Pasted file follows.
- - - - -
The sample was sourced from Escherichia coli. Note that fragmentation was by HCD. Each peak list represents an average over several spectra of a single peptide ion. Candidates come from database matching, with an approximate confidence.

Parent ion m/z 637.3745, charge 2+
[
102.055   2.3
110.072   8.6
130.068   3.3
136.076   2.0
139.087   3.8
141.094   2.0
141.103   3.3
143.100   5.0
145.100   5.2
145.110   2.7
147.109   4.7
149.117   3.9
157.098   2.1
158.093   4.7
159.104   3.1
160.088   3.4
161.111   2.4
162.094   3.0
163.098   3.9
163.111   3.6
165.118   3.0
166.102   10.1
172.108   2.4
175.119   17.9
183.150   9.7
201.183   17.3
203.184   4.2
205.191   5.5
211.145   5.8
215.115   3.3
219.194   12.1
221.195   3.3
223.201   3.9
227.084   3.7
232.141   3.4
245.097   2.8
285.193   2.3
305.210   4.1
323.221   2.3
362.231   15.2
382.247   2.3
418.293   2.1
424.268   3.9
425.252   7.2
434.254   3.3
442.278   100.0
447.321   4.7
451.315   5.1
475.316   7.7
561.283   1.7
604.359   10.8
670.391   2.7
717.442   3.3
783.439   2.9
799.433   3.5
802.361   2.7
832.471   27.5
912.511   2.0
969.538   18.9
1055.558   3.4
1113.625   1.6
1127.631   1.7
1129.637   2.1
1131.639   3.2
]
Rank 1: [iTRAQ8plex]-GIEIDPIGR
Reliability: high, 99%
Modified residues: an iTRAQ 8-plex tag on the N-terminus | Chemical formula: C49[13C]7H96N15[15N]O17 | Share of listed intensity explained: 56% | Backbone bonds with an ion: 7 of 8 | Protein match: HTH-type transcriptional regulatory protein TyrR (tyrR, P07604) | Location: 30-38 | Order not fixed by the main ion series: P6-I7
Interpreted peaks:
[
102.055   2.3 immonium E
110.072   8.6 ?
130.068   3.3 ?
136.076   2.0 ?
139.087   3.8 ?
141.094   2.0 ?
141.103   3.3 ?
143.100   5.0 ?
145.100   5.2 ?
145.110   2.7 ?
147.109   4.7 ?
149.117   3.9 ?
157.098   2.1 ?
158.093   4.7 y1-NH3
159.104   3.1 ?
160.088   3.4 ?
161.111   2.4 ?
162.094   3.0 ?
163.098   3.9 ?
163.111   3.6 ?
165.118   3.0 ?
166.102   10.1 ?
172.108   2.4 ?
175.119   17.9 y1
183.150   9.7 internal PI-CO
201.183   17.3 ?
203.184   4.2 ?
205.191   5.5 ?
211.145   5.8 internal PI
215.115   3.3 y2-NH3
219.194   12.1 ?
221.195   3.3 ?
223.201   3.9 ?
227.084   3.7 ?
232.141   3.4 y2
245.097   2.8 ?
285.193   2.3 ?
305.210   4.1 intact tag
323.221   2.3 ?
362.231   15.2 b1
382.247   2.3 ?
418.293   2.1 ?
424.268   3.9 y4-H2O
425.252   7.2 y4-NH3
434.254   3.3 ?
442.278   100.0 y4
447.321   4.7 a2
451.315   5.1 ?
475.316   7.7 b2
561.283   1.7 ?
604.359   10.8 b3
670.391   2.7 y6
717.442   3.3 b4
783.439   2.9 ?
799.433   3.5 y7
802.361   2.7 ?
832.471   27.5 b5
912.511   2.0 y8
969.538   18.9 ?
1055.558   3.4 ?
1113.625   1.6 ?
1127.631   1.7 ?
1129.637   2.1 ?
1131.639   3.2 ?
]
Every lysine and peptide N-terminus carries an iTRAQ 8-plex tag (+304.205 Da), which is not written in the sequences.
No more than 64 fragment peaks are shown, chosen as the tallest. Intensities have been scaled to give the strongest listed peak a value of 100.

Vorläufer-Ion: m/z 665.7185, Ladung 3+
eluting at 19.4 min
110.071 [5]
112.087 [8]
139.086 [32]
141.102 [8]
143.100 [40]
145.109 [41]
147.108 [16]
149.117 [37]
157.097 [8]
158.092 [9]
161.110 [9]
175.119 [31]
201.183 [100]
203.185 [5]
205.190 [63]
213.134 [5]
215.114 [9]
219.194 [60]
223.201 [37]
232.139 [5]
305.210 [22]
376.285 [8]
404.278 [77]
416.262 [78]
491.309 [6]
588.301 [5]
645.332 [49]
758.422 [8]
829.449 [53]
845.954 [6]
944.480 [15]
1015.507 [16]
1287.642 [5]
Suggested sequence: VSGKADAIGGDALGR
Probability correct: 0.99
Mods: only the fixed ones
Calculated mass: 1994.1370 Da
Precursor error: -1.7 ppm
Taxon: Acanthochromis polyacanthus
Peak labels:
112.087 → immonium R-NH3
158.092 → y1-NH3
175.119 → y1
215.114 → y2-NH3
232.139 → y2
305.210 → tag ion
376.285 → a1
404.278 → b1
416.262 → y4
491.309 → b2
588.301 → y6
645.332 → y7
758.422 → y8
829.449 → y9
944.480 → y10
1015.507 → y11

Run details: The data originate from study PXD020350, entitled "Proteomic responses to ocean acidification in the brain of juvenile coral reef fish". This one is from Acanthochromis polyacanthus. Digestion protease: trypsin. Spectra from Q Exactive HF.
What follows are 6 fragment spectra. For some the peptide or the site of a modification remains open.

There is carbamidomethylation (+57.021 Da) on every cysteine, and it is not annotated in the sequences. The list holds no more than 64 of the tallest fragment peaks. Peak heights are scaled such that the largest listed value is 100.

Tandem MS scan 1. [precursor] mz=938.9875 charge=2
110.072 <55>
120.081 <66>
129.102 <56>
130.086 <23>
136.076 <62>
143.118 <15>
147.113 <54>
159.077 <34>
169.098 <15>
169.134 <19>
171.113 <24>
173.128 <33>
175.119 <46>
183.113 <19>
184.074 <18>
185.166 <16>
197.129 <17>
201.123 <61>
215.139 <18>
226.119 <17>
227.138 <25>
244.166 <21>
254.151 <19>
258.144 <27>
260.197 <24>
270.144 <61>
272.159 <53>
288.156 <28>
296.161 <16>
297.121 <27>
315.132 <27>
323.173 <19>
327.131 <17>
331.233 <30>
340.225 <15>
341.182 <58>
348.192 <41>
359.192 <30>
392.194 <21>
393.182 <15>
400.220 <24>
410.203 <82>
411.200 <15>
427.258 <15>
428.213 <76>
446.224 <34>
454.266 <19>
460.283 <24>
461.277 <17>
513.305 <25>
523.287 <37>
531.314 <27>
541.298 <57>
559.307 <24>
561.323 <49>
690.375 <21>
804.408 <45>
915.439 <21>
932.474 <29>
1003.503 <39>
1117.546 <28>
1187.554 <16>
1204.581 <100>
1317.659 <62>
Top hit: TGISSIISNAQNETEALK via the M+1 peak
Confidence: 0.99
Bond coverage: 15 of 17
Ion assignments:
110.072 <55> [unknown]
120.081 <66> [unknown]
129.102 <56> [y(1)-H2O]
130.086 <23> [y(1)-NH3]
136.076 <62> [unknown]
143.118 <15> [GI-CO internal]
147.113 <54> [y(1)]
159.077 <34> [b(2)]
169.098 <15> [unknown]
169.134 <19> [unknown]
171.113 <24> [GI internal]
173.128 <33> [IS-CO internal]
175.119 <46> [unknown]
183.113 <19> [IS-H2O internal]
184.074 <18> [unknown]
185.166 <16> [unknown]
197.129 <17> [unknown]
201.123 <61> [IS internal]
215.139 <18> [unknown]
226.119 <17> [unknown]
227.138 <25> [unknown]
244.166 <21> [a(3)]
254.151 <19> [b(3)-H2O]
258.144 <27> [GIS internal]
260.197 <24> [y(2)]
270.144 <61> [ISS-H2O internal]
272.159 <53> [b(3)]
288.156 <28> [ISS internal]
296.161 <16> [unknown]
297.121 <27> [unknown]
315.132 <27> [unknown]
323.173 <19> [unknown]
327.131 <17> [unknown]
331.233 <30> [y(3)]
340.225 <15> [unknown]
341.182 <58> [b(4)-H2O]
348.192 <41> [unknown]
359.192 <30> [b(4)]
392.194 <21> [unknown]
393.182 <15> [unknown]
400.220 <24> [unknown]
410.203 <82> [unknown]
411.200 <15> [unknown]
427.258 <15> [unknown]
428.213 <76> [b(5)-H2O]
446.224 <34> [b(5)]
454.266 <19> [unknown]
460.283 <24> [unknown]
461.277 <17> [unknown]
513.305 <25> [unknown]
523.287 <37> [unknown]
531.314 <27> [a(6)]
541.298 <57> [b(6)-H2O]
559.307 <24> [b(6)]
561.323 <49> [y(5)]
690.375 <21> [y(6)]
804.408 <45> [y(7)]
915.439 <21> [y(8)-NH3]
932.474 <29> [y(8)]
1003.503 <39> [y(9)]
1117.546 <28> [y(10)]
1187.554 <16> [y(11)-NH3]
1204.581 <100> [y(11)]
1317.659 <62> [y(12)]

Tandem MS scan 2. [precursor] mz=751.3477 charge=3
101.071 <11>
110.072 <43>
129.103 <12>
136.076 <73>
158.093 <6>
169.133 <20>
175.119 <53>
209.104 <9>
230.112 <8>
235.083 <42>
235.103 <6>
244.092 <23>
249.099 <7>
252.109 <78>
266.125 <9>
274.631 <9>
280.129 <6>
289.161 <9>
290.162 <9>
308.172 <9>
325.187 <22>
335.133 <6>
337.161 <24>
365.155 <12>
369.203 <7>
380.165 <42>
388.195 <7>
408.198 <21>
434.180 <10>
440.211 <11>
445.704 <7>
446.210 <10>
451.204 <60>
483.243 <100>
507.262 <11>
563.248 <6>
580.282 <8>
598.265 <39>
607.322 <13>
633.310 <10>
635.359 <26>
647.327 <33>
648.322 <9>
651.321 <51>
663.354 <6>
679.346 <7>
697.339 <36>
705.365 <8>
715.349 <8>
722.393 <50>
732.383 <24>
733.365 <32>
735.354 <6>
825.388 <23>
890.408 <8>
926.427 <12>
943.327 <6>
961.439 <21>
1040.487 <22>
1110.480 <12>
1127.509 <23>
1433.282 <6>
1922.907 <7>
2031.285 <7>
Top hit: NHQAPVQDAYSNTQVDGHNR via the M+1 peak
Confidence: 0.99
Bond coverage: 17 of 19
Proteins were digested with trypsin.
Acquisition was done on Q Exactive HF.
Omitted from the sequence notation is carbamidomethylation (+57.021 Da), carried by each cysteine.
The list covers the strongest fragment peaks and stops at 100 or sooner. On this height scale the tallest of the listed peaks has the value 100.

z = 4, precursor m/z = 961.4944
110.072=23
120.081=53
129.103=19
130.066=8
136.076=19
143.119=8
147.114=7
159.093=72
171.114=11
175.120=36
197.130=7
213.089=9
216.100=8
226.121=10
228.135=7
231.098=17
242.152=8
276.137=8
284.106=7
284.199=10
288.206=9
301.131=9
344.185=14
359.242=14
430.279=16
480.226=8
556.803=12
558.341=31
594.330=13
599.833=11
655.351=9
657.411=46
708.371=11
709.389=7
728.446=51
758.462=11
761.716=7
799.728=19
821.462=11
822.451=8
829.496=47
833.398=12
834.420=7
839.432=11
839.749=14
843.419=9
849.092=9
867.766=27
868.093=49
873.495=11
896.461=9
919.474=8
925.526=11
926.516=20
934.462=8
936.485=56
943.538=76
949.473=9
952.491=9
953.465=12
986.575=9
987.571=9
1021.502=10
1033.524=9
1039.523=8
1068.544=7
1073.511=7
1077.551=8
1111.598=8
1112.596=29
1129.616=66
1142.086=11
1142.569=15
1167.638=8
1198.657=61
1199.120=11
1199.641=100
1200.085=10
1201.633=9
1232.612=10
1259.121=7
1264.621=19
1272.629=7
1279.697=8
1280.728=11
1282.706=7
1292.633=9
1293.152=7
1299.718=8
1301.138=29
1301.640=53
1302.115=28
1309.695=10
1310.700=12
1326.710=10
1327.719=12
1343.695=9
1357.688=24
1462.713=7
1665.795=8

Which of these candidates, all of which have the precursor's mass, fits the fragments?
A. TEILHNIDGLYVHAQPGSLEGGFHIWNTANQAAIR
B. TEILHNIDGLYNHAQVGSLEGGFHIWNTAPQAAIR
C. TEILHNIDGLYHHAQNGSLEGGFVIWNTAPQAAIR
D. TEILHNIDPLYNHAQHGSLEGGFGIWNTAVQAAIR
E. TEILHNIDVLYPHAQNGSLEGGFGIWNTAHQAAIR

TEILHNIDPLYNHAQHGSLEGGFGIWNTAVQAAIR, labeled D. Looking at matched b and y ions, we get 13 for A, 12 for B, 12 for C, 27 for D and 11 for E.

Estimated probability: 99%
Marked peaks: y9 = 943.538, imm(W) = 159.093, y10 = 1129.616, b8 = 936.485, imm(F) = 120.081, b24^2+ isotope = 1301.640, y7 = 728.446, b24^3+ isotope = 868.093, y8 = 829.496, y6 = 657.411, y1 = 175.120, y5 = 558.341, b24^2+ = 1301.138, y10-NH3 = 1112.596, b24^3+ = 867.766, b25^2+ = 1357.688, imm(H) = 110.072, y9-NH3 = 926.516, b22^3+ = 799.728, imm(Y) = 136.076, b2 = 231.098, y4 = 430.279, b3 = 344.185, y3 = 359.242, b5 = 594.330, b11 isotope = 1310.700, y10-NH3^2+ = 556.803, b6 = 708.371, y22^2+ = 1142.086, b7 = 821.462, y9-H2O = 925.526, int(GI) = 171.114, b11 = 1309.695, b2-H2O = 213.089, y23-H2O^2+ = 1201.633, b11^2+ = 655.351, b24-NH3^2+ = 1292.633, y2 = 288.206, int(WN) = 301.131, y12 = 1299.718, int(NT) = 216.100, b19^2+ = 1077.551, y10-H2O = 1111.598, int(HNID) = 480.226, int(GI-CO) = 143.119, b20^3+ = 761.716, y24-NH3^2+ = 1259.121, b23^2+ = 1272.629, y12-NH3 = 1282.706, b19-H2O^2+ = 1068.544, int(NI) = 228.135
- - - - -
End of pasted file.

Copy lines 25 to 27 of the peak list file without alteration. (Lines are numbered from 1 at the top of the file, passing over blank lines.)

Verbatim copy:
166.102   10.1
172.108   2.4
175.119   17.9